Our third stop was to see a practical example of one of the coolest examples of sustainable engineering: the Enwave deep lake water cooling system. It’s the largest renewable lake source cooling system of its kind in North America, and pumps cold water from pipes deep within Lake Ontario to provide air-conditioning for over 100 office buildings. No trip to Toronto would be complete without seeing a Blue Jays baseball game at the Rogers Centre. The stadium holds almost 50,000 spectators, and on game day it was a truly unique experience as we watched the Toronto Blue Jays play the Boston Red Sox from some of the best seats in the stadium — truly a night to remember.
How does Toronto keep its lights on?
Day five and we were still all about the energy. Electricity can be produced from any number of sources, and we got to see how garbage, uranium and solar are converted into usable electrical power. In the morning we visited the Durham York Energy Centre waste management facility, which generates electricity by burning garbage — the same technology that’s been proposed for Grand Cayman.
Our visit provided an amazing insight into Cayman's future waste management system.
Later that morning, we went to Darlington Nuclear Generating Station, one of the largest nuclear facilities in Canada, which provides 20 percent of Ontario’s electricity needs — enough to power a city of two million people. In the afternoon, we took a trip out to the country to visit Canada’s largest educational centre of excellence, the Kortright Centre for Conservation. Set in beautiful woodlands, the centre is a natural base for some of the most leading-edge sustainable education programmes and events in Canada.
I was given the opportunity to go on a jaw-dropping enrichment trip to dive into the world of environmental engineering and learn about the mind-blowing scientists who dedicate their lives to improve our world through recycling and waste disposal.
Another day that grew in magnitude
Day six and we went large. Everything about this day was huge, from a vast recycling depot to the roller coasters. The first stop of the day was the Peel Integrated Waste Management Facility, which handles 35 tonnes of recycled material every hour. Next up was the Keele Valley Landfill — once the largest landfill in Canada and the third largest in North America. It was redeveloped into a beautiful public park and golf course, showing how landfills can have a future life as spaces people can use and enjoy. Our final, biggest and most fun stop of the day was Canada’s Wonderland, ranked third in the world by its number of roller coasters - 16 in total. Did we ride all of them? You bet we did.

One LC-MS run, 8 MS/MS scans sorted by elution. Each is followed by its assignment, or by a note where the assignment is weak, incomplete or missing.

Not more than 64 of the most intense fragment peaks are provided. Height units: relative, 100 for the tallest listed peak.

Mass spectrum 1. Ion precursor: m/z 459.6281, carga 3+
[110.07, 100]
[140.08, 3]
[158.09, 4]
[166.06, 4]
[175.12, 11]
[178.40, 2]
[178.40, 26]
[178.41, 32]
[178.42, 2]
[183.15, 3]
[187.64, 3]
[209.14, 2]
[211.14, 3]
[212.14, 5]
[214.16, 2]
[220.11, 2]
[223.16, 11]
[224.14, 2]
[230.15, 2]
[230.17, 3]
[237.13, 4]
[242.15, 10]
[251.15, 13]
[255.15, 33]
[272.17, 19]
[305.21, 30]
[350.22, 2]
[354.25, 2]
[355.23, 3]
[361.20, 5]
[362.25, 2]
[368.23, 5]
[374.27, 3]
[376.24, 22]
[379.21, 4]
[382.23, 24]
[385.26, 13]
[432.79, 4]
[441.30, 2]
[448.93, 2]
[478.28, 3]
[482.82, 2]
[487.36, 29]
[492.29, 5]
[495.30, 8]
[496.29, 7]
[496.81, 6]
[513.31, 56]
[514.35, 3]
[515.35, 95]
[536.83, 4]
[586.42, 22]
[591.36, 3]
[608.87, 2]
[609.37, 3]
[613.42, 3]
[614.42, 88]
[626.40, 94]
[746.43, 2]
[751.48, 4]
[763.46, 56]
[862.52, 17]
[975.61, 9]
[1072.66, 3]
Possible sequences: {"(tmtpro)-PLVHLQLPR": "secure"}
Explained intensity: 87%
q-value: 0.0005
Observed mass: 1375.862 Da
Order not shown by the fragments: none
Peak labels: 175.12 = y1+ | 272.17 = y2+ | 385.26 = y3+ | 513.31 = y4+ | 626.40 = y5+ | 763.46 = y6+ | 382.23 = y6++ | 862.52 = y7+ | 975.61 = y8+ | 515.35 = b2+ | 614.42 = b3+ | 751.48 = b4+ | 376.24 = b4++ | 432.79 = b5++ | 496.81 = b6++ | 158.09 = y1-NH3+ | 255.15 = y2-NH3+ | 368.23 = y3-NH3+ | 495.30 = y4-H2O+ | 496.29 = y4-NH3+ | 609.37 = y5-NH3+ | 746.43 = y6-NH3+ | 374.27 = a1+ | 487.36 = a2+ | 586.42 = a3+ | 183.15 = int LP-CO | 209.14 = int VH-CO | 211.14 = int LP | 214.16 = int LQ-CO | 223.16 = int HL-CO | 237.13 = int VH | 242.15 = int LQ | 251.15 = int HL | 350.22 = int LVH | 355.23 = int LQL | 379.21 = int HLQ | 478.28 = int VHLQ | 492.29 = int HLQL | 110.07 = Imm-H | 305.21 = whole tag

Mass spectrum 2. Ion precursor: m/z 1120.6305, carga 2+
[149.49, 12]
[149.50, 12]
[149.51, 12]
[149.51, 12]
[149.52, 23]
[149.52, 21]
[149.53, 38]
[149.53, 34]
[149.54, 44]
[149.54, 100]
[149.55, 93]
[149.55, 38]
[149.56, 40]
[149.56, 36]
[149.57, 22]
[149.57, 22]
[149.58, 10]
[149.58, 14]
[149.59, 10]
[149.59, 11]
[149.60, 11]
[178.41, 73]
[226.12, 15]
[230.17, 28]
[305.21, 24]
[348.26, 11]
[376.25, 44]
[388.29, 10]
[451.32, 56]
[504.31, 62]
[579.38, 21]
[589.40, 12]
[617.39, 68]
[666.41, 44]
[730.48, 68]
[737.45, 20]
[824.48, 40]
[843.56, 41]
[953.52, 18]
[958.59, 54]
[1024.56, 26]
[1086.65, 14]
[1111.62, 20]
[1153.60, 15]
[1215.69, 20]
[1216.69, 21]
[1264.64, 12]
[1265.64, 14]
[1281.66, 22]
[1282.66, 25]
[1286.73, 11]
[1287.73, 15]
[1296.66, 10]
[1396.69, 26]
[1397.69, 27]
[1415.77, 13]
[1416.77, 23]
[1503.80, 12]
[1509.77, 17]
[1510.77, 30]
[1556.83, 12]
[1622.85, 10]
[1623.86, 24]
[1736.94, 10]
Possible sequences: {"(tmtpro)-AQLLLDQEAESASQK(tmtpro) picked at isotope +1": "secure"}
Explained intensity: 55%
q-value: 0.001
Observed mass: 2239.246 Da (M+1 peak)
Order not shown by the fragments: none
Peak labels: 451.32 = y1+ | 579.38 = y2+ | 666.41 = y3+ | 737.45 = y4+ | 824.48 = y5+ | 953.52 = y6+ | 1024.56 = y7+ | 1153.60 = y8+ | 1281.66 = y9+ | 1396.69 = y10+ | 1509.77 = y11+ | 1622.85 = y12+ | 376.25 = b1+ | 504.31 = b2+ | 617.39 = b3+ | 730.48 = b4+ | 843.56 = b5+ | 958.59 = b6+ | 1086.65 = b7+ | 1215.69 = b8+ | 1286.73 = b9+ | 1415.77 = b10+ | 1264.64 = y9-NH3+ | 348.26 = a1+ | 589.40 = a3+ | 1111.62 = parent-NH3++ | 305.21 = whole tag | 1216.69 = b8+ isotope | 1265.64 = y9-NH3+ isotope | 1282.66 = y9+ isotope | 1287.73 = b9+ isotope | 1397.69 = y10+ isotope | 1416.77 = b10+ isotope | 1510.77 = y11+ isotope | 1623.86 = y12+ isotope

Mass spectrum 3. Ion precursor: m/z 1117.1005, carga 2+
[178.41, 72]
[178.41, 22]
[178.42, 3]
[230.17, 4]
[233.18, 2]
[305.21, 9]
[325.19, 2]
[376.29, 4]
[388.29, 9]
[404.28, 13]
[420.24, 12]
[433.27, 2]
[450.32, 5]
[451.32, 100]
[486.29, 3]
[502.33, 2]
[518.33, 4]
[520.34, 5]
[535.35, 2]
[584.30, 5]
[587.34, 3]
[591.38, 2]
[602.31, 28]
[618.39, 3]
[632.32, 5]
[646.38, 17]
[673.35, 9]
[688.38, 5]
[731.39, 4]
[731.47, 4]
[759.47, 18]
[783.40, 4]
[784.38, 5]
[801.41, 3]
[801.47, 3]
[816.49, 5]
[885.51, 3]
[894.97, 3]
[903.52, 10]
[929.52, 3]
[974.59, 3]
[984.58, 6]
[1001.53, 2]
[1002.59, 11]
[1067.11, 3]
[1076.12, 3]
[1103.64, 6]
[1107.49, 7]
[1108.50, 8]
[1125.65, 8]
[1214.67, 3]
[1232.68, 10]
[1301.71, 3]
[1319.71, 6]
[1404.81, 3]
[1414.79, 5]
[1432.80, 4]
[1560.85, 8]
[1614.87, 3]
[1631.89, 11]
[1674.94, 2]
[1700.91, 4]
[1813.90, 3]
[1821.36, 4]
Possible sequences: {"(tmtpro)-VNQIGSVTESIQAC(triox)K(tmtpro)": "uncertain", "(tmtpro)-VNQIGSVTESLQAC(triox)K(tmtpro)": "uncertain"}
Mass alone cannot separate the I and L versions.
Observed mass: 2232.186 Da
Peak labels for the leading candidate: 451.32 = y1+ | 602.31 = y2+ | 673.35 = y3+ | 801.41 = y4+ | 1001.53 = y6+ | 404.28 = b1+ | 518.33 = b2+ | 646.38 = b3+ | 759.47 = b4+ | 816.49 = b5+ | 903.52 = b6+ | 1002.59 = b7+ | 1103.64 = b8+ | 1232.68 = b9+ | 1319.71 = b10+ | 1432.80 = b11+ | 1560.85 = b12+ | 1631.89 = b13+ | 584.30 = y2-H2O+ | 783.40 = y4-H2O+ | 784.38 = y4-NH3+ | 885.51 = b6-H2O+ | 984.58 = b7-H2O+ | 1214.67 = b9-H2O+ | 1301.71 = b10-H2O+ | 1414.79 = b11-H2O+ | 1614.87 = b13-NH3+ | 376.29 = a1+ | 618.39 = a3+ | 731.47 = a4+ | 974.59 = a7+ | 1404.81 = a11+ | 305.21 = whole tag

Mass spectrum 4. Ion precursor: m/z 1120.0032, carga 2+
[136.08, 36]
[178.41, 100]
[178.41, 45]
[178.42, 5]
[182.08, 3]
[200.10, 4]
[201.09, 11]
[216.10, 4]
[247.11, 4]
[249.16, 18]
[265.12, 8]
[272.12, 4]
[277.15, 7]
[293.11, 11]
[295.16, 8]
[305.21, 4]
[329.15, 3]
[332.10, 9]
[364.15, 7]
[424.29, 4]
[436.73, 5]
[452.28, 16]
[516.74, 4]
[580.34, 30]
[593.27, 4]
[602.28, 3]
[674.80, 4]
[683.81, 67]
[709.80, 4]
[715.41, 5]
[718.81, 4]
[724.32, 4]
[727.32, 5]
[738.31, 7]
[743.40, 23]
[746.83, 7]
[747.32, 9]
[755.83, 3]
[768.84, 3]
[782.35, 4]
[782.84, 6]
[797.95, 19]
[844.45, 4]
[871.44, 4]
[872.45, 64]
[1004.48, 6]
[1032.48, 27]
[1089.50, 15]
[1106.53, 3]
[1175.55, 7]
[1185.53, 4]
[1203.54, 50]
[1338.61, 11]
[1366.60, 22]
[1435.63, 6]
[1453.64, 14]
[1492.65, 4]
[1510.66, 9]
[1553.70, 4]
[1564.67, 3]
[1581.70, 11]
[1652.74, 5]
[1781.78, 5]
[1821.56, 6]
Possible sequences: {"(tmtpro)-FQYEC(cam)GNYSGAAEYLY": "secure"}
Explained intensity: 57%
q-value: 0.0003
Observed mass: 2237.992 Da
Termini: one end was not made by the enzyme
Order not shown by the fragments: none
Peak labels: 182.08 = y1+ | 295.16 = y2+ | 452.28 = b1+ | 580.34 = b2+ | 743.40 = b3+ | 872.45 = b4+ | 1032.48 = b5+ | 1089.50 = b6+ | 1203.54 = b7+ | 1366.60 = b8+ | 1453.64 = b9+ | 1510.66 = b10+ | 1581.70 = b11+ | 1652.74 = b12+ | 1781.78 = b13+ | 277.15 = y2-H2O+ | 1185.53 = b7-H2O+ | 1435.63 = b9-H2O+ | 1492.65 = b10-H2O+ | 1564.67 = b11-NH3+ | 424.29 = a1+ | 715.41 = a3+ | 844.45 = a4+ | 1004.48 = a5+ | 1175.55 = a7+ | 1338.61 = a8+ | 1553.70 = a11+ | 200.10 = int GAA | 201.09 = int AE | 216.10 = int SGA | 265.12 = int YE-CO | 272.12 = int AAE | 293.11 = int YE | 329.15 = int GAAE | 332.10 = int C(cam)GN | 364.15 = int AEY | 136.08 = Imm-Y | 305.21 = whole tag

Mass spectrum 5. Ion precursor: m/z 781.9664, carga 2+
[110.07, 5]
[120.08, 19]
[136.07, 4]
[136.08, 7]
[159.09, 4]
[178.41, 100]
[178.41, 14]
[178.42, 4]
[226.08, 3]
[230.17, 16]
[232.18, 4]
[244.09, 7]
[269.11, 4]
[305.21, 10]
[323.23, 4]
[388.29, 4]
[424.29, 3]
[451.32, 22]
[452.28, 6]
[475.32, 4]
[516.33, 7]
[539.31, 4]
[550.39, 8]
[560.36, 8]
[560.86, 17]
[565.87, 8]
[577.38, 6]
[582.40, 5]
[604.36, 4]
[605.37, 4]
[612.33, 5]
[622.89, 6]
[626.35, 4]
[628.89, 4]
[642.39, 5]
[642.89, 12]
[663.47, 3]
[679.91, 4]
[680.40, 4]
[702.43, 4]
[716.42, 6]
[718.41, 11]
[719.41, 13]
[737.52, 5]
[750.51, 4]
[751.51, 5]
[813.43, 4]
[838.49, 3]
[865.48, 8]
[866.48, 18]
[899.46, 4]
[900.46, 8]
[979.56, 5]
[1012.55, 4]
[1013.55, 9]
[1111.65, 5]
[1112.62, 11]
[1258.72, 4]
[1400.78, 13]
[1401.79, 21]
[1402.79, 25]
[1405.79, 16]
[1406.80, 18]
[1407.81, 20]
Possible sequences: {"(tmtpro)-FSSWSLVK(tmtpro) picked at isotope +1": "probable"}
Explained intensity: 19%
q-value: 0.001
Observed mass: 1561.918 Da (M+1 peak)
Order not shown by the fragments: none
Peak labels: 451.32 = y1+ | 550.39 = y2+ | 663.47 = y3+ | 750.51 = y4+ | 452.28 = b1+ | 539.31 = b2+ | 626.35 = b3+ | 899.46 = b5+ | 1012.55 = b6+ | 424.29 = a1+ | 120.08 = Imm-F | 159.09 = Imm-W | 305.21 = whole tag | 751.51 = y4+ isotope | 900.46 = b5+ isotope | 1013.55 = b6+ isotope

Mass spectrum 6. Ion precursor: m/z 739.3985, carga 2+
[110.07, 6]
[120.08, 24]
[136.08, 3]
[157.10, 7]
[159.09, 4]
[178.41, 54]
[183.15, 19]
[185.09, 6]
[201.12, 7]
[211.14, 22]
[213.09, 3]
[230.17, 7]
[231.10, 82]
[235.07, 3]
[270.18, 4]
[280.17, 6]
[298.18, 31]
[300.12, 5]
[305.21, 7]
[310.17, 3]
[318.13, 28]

Finding new perspectives on Toronto
Day seven — our last day of activities — was all about the views. As we returned to Toronto, we looked into the city’s pre-colonial past and imagined its high-tech future. Canada’s indigenous history dates back thousands of years, and on the Redwing Culture and Nature Discovery Walk, we were introduced to ancient conservation lessons, taking a guided tour through the Humber River Valley that Toronto’s first inhabitants established as a trade route and called home. In the afternoon, we fast-forwarded to visit the all-new Sidewalk Lab, an Alphabet (aka Google) company that’s using technology to envision a city of the future. Later we decompressed on a ferry out to Toronto Island Park, a unique urban oasis with beautiful views of the city skyline and a glimpse into its lively island community. On our last stop of the day, we had dinner at the 553-metre high Canadian National Tower. A visit to this iconic Toronto landmark was a fitting way to cap off our enrichment trip, making our last view of Toronto the best in town.